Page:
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“Ché voler ciò udire è bassa voglia.”

April 18, 2009, 6:32 pm

John Ziegler, you’ll remember, considers tragic suicide the perfect occasion for self-promotion, so his recent antics should come as no surprise. Here’s what happened:

He announced that he would demonstrate the Walter Cronkite Award for Excellence in Television Journalism. On the day of the event, he was treated like a demonstrator.

That should be all you need to know, but Ziegler is a savvy self-promoter. At some point after he’d made his intentions to demonstrate clear enough to USC that they hired extra security and set up a barricade, he decided that he would not be demonstrating the event after all: he would be reporting on it. Here he is informing a very polite USC employee of that decision (3:48):

USC Employee: You indicated that you were here to demonstrate.

Ziegler: Actually no, I called off the demonstration. I’m just here to find out what’s going on.

USC Employee: But, so you’re not the media in a sense—

Ziegler: I’ve got a microphone and a camera and website. [quick edit] So now you’re acknowledging that because of my political position on this, that has something to do with the access to this event.

Some on the right believe that because Ziegler claimed to be a journalist while holding an implement of the trade, irony’s the order of the day:

The Annenberg School of Journalism . . . teaching journalists how to stonewall and intimidate . . . journalists.

Let me fix that for Mr. Morrissey:

Employees of the Davidson Conference Center and USC Department of Public Safety . . . teaching uncooperative demonstrators what happens to uncooperative demonstrators . . . when they refuse to comply when ordered to leave the premises.

Ziegler may, as he told Greta Van Susteren, have “decided against [protesting],” but if he never communicated that decision to anyone outside his own head, his belief that he would be greeted upon arrival as the journalist he had decided to be instead of the demonstrator he’d repeatedly declared he was going to be is delusional in the strong clinical sense. He believes other people can read his mind. That’s not all.

When the USC Employee fails to pluck the changed gameplan from Ziegler’s thoughts, he replies nonsensically: “I’ve got a microphone and a camera and a website,” he says, the implication being that the simultaneous possession of those items transforms a person into a journalist. If I walk up to Dodger Stadium carrying a cap and a glove and a bat tomorrow, am I a professional baseball player? If I walk into the Gordon Ramsay London with an apron and a hat and a sack of Henckels, am I a professional chef?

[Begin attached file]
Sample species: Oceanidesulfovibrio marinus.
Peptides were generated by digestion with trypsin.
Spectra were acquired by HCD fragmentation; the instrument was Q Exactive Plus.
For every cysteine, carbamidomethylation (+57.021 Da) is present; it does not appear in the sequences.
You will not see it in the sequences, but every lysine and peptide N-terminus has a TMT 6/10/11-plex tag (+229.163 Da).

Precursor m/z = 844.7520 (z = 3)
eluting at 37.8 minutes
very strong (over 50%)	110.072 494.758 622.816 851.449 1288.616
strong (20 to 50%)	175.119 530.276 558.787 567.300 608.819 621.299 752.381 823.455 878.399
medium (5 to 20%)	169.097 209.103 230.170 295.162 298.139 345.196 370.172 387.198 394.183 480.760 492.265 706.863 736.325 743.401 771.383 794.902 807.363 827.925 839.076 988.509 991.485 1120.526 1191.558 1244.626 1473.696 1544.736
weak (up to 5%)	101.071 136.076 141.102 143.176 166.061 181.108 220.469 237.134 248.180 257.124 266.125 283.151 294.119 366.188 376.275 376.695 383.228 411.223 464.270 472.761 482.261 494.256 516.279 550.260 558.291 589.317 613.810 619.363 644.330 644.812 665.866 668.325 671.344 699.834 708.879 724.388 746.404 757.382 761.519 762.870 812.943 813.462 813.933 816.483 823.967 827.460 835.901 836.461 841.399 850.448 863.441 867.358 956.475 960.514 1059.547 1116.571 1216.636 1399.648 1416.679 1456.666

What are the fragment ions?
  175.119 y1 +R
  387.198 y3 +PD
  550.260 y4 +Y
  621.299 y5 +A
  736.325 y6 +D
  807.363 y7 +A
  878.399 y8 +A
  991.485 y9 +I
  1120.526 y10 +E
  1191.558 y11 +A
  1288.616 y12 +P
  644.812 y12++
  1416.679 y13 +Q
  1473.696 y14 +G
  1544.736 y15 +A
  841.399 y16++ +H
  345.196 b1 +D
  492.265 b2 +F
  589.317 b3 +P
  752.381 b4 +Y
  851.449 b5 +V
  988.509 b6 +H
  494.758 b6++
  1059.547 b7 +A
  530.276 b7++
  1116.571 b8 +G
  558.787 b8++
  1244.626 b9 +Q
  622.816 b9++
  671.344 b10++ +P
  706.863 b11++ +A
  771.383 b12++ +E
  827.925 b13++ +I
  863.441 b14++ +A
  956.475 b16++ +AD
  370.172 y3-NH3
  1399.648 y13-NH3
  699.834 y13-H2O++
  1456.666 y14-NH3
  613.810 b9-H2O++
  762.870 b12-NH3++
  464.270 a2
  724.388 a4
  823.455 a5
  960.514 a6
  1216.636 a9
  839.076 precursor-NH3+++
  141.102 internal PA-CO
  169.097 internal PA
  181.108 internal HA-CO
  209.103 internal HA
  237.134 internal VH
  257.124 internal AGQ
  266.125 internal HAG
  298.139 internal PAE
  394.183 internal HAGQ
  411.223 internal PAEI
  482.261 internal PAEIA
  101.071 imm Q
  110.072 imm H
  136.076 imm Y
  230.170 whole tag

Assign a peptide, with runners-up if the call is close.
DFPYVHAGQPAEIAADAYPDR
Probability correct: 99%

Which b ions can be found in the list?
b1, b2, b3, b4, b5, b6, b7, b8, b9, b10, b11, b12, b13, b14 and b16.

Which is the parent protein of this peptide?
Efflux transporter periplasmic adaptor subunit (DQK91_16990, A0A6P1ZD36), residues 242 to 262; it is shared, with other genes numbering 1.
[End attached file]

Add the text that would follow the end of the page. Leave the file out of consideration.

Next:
The only possible way telepathy and fallacy could have failed, Ziegler reasons, is if They are out to get him—if They are persecuting him. The fact that uninvited demonstrators are rarely allowed unfettered access to the invitation only event they are demonstrating never occurs to him, and why would it? Only he knows how special he is, and now that nobody can read his mind anymore, he has no means of telling the world how special he is.

Or he’s not clinically anything, merely too stupid to realize that if you announce your intent to demonstrate an event, everyone will consider you a demonstrator no matter what you call yourself because once you air that announcement any action you take will be interpreted as a protestation. The “I’m not protesting, Officer, I’m just standing here minding my business” routine never works because one you are a protester, standing there minding your business becomes an act of civil disobedience.

All of which is only to say, I think I need another Virgil. The one I have is wonderful—I love my cats, don’t get me wrong—but when I find myself in the eighth circle of Hell staring into an evil pocket at a hypocrite like Ziegler, it would be nice to have a Virgil who could rebuke me so soundly this would happen:

Like one asleep who dreams himself in trouble
and in his dream he wishes he were dreaming,
longing for that which is, as if it were not,

just so I found myself: unable to speak,
longing to beg for pardon and already
begging for pardon, not knowing that I did.

“Less shame than yours would wash away a fault
greater than yours has been,” my master said.
“and so forget about it, do not be sad.”

If ever again you should meet up with men
engaging in this kind of futile wrangling,
remember I am always at your side;

to have a taste for talk like this is vulgar!”

Preach on, Virgil, preach on.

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